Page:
It’s Different This Time; MSC’s Return to Year-Round Caribbean

Cruise Week

With the return to year-round Caribbean cruising and the recent announcement that it will develop a private Bahamian island, it’s a significant time for MSC, the world’s largest privately-held cruise line.

With Divina now homeporting in Miami and the line’s newest, biggest ship MSC Seaside arriving in late 2017, MSC is ramping up its efforts to court the North American cruise market.

The good news is that retail leaders say customers are responding more positively to the product than they did to the brand’s 1st go-round with year-round Caribbean cruising.

What’s different this time?

“They’ve improved the service,” says Michelle Fee, President & CEO of Cruise Planners. “Before, this ship travelled in and out of the U.S. Now every time you take staff on board, they are used to catering to the North American market.”
Fee says staff would previously cater to Europeans on one sailing, North Americans on another. “I think it mixed them up a little bit. Now, for the 1st time, they’ve been in this market for a while and service has improved, and that’s attracting repeats. Our sales are doing very well with them.”

Cruise Week’s Art Sbarsky recently sailed on Divina’s Eastern Caribbean itinerary.MSC Divina is like a floating Italian island in a region where such a thing doesn’t exist. There are islands of Dutch, French, English, Spanish and American orientation but nothing Italian. So the ship fulfills a niche for year-round Miami sailings,” Sbarsky says.

Sbarsky’s cruise carried 3,852 pax (max. cap. 4,345) with about 60% from the U.S. and Canada, the other 40% an even split between U.K., German and Spanish origin. Senior officers were mostly Italian, but crew are from 52 different nations.

”It’s a very lively ship, both inside and outside, with a positive, energetic vibe,” says Sbarsky. “The size plays a role here. Gross tonnage is at 139,400, with a space ratio at 40 and guest/crew at 2.5, both of which fit comfortably in the large ship range.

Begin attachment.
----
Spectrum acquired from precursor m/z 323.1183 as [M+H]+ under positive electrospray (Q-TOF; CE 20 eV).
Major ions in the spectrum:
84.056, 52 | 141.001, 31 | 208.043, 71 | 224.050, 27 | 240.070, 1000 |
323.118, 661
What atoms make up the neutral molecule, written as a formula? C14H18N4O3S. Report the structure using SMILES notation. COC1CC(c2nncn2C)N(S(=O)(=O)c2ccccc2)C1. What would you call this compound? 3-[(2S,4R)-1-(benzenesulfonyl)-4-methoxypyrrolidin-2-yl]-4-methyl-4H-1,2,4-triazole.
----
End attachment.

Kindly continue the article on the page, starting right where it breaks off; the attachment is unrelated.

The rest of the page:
“The ship was never overwhelmed on the 3 days at sea, perhaps because activities ranging from dance classes to language lessons were all well attended. The pools do get crowded on sea days, but adjacent areas and the upper level seemed to have lounge chairs all day long.”

Sbarsky says signature elements of the MSC experience can be found in the areas of entertainment and dining.

“In chatting with vacationers on board, the 2 things mentioned most often as highlights were the entertainment and the buffets, especially those for lunch, dinner and late night, featuring lots of Italian items. Every show I went to was performed before a very large, enthusiastic audience with standing ovations at every show.”

MSC caters to its international crowd with largely non-verbal shows, held in the 1,600-seat Pantheon Theater, which the line says is the largest showroom at sea. “While most of the songs overall are sung in English, there’s an Italian night, a French show and loosely-themed Swing and Treasure Island shows. Plus, various acrobat/novelty acts appeal equally to all nationalities.”    

Sbarsky says that while the main dining room features a wide range of Italian dishes there are also plenty of non-Italian items.

Summing up, Sbarsky says MSC Divina may not be as feature-driven as some of the newer ships from Norwegian or Royal Caribbean. “But it’s got everything couples or families could need for an Italian-themed vacation. And from insides to the Yacht Club, prices are very competitive to boot.”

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